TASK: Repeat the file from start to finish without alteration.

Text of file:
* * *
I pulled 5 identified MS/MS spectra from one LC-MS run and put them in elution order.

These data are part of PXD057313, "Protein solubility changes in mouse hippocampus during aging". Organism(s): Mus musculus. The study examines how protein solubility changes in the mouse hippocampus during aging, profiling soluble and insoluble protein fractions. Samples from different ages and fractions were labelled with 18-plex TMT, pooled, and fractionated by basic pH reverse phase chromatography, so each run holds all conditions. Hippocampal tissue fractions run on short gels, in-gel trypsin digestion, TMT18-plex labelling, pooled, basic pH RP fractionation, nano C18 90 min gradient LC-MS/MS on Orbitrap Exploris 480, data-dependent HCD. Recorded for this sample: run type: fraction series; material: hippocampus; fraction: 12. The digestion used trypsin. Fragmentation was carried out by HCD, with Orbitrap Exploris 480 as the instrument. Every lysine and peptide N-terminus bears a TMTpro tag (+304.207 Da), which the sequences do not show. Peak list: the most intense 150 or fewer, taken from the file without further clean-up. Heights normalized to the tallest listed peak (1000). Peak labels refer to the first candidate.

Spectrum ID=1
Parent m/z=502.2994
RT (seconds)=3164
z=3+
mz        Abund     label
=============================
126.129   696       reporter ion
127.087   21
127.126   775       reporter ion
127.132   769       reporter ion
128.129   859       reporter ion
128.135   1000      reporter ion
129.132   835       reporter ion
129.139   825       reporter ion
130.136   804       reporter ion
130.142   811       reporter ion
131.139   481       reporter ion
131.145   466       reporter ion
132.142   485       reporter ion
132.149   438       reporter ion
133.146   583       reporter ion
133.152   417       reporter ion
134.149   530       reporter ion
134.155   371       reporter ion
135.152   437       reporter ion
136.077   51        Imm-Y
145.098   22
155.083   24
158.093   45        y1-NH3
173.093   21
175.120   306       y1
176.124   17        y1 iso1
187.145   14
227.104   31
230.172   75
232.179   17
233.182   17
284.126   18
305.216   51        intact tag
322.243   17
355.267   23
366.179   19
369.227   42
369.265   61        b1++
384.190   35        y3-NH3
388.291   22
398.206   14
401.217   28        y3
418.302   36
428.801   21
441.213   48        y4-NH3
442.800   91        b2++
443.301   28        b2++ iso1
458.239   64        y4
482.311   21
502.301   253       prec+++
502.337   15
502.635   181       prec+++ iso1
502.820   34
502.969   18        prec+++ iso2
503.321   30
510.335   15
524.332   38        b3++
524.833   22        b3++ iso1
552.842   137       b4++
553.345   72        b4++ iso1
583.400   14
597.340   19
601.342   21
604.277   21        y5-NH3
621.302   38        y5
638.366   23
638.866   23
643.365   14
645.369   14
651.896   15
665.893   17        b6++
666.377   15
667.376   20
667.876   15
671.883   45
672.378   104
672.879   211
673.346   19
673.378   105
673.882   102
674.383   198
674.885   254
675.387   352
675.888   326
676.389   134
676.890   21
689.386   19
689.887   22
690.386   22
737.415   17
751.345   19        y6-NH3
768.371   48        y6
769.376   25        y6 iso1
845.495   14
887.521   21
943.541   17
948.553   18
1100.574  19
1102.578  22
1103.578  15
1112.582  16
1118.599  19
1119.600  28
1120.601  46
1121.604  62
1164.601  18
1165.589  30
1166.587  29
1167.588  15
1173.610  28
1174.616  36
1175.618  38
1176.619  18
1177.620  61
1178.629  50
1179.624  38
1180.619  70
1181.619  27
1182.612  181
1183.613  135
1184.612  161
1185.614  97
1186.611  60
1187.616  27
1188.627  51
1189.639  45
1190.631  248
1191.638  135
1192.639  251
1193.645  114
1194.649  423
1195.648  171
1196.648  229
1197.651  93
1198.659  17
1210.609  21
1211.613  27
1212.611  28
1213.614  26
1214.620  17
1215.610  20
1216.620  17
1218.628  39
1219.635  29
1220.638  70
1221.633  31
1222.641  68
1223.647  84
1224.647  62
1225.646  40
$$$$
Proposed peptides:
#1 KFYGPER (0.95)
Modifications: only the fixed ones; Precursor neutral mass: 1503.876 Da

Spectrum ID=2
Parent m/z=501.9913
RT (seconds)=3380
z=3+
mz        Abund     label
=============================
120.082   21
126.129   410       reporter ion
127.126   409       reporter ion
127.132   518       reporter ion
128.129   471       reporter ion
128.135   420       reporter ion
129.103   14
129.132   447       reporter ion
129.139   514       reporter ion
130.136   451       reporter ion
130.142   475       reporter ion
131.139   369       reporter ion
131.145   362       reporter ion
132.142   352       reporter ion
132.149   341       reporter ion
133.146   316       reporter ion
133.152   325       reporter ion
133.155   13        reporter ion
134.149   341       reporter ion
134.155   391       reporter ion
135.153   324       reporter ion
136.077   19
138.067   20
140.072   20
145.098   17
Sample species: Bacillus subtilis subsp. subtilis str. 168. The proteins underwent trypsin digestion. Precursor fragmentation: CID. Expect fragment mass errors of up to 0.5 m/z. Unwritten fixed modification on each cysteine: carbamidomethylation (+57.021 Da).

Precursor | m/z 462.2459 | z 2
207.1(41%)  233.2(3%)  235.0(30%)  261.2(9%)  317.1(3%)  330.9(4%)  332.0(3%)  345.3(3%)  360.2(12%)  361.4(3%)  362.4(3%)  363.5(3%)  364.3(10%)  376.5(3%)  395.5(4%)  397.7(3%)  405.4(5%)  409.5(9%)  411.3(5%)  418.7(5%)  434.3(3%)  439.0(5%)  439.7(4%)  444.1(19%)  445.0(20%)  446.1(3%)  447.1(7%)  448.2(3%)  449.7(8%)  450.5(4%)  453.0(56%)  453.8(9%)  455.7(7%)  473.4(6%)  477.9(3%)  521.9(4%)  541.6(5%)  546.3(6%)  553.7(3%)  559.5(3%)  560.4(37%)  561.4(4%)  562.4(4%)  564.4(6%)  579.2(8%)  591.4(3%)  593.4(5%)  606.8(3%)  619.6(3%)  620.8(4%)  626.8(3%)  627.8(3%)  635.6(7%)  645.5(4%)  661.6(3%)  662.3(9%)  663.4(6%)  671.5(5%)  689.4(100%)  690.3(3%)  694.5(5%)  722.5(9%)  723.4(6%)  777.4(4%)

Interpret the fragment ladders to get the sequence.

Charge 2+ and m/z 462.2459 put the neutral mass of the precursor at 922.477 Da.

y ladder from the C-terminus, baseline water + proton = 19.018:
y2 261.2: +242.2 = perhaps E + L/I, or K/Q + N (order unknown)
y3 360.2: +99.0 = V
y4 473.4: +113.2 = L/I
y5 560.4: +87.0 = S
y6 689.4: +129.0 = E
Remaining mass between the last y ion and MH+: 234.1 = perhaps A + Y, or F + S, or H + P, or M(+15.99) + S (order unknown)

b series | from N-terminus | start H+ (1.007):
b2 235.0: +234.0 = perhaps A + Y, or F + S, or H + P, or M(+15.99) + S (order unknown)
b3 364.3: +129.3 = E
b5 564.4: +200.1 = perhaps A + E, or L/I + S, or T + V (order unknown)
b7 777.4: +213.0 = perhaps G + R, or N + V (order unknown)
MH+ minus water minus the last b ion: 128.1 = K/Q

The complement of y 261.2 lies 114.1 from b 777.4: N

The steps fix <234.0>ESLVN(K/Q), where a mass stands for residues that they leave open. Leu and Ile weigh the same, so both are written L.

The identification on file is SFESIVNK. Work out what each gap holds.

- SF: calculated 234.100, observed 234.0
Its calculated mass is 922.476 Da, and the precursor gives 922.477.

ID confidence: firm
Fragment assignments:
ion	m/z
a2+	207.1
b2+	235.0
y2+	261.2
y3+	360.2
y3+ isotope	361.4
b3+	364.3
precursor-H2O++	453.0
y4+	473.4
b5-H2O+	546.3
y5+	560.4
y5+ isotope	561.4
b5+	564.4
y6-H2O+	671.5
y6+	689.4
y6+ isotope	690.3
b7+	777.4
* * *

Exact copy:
I pulled 5 identified MS/MS spectra from one LC-MS run and put them in elution order.

These data are part of PXD057313, "Protein solubility changes in mouse hippocampus during aging". Organism(s): Mus musculus. The study examines how protein solubility changes in the mouse hippocampus during aging, profiling soluble and insoluble protein fractions. Samples from different ages and fractions were labelled with 18-plex TMT, pooled, and fractionated by basic pH reverse phase chromatography, so each run holds all conditions. Hippocampal tissue fractions run on short gels, in-gel trypsin digestion, TMT18-plex labelling, pooled, basic pH RP fractionation, nano C18 90 min gradient LC-MS/MS on Orbitrap Exploris 480, data-dependent HCD. Recorded for this sample: run type: fraction series; material: hippocampus; fraction: 12. The digestion used trypsin. Fragmentation was carried out by HCD, with Orbitrap Exploris 480 as the instrument. Every lysine and peptide N-terminus bears a TMTpro tag (+304.207 Da), which the sequences do not show. Peak list: the most intense 150 or fewer, taken from the file without further clean-up. Heights normalized to the tallest listed peak (1000). Peak labels refer to the first candidate.

Spectrum ID=1
Parent m/z=502.2994
RT (seconds)=3164
z=3+
mz        Abund     label
=============================
126.129   696       reporter ion
127.087   21
127.126   775       reporter ion
127.132   769       reporter ion
128.129   859       reporter ion
128.135   1000      reporter ion
129.132   835       reporter ion
129.139   825       reporter ion
130.136   804       reporter ion
130.142   811       reporter ion
131.139   481       reporter ion
131.145   466       reporter ion
132.142   485       reporter ion
132.149   438       reporter ion
133.146   583       reporter ion
133.152   417       reporter ion
134.149   530       reporter ion
134.155   371       reporter ion
135.152   437       reporter ion
136.077   51        Imm-Y
145.098   22
155.083   24
158.093   45        y1-NH3
173.093   21
175.120   306       y1
176.124   17        y1 iso1
187.145   14
227.104   31
230.172   75
232.179   17
233.182   17
284.126   18
305.216   51        intact tag
322.243   17
355.267   23
366.179   19
369.227   42
369.265   61        b1++
384.190   35        y3-NH3
388.291   22
398.206   14
401.217   28        y3
418.302   36
428.801   21
441.213   48        y4-NH3
442.800   91        b2++
443.301   28        b2++ iso1
458.239   64        y4
482.311   21
502.301   253       prec+++
502.337   15
502.635   181       prec+++ iso1
502.820   34
502.969   18        prec+++ iso2
503.321   30
510.335   15
524.332   38        b3++
524.833   22        b3++ iso1
552.842   137       b4++
553.345   72        b4++ iso1
583.400   14
597.340   19
601.342   21
604.277   21        y5-NH3
621.302   38        y5
638.366   23
638.866   23
643.365   14
645.369   14
651.896   15
665.893   17        b6++
666.377   15
667.376   20
667.876   15
671.883   45
672.378   104
672.879   211
673.346   19
673.378   105
673.882   102
674.383   198
674.885   254
675.387   352
675.888   326
676.389   134
676.890   21
689.386   19
689.887   22
690.386   22
737.415   17
751.345   19        y6-NH3
768.371   48        y6
769.376   25        y6 iso1
845.495   14
887.521   21
943.541   17
948.553   18
1100.574  19
1102.578  22
1103.578  15
1112.582  16
1118.599  19
1119.600  28
1120.601  46
1121.604  62
1164.601  18
1165.589  30
1166.587  29
1167.588  15
1173.610  28
1174.616  36
1175.618  38
1176.619  18
1177.620  61
1178.629  50
1179.624  38
1180.619  70
1181.619  27
1182.612  181
1183.613  135
1184.612  161
1185.614  97
1186.611  60
1187.616  27
1188.627  51
1189.639  45
1190.631  248
1191.638  135
1192.639  251
1193.645  114
1194.649  423
1195.648  171
1196.648  229
1197.651  93
1198.659  17
1210.609  21
1211.613  27
1212.611  28
1213.614  26
1214.620  17
1215.610  20
1216.620  17
1218.628  39
1219.635  29
1220.638  70
1221.633  31
1222.641  68
1223.647  84
1224.647  62
1225.646  40
$$$$
Proposed peptides:
#1 KFYGPER (0.95)
Modifications: only the fixed ones; Precursor neutral mass: 1503.876 Da

Spectrum ID=2
Parent m/z=501.9913
RT (seconds)=3380
z=3+
mz        Abund     label
=============================
120.082   21
126.129   410       reporter ion
127.126   409       reporter ion
127.132   518       reporter ion
128.129   471       reporter ion
128.135   420       reporter ion
129.103   14
129.132   447       reporter ion
129.139   514       reporter ion
130.136   451       reporter ion
130.142   475       reporter ion
131.139   369       reporter ion
131.145   362       reporter ion
132.142   352       reporter ion
132.149   341       reporter ion
133.146   316       reporter ion
133.152   325       reporter ion
133.155   13        reporter ion
134.149   341       reporter ion
134.155   391       reporter ion
135.153   324       reporter ion
136.077   19
138.067   20
140.072   20
145.098   17
Sample species: Bacillus subtilis subsp. subtilis str. 168. The proteins underwent trypsin digestion. Precursor fragmentation: CID. Expect fragment mass errors of up to 0.5 m/z. Unwritten fixed modification on each cysteine: carbamidomethylation (+57.021 Da).

Precursor | m/z 462.2459 | z 2
207.1(41%)  233.2(3%)  235.0(30%)  261.2(9%)  317.1(3%)  330.9(4%)  332.0(3%)  345.3(3%)  360.2(12%)  361.4(3%)  362.4(3%)  363.5(3%)  364.3(10%)  376.5(3%)  395.5(4%)  397.7(3%)  405.4(5%)  409.5(9%)  411.3(5%)  418.7(5%)  434.3(3%)  439.0(5%)  439.7(4%)  444.1(19%)  445.0(20%)  446.1(3%)  447.1(7%)  448.2(3%)  449.7(8%)  450.5(4%)  453.0(56%)  453.8(9%)  455.7(7%)  473.4(6%)  477.9(3%)  521.9(4%)  541.6(5%)  546.3(6%)  553.7(3%)  559.5(3%)  560.4(37%)  561.4(4%)  562.4(4%)  564.4(6%)  579.2(8%)  591.4(3%)  593.4(5%)  606.8(3%)  619.6(3%)  620.8(4%)  626.8(3%)  627.8(3%)  635.6(7%)  645.5(4%)  661.6(3%)  662.3(9%)  663.4(6%)  671.5(5%)  689.4(100%)  690.3(3%)  694.5(5%)  722.5(9%)  723.4(6%)  777.4(4%)

Interpret the fragment ladders to get the sequence.

Charge 2+ and m/z 462.2459 put the neutral mass of the precursor at 922.477 Da.

y ladder from the C-terminus, baseline water + proton = 19.018:
y2 261.2: +242.2 = perhaps E + L/I, or K/Q + N (order unknown)
y3 360.2: +99.0 = V
y4 473.4: +113.2 = L/I
y5 560.4: +87.0 = S
y6 689.4: +129.0 = E
Remaining mass between the last y ion and MH+: 234.1 = perhaps A + Y, or F + S, or H + P, or M(+15.99) + S (order unknown)

b series | from N-terminus | start H+ (1.007):
b2 235.0: +234.0 = perhaps A + Y, or F + S, or H + P, or M(+15.99) + S (order unknown)
b3 364.3: +129.3 = E
b5 564.4: +200.1 = perhaps A + E, or L/I + S, or T + V (order unknown)
b7 777.4: +213.0 = perhaps G + R, or N + V (order unknown)
MH+ minus water minus the last b ion: 128.1 = K/Q

The complement of y 261.2 lies 114.1 from b 777.4: N

The steps fix <234.0>ESLVN(K/Q), where a mass stands for residues that they leave open. Leu and Ile weigh the same, so both are written L.

The identification on file is SFESIVNK. Work out what each gap holds.

- SF: calculated 234.100, observed 234.0
Its calculated mass is 922.476 Da, and the precursor gives 922.477.

ID confidence: firm
Fragment assignments:
ion	m/z
a2+	207.1
b2+	235.0
y2+	261.2
y3+	360.2
y3+ isotope	361.4
b3+	364.3
precursor-H2O++	453.0
y4+	473.4
b5-H2O+	546.3
y5+	560.4
y5+ isotope	561.4
b5+	564.4
y6-H2O+	671.5
y6+	689.4
y6+ isotope	690.3
b7+	777.4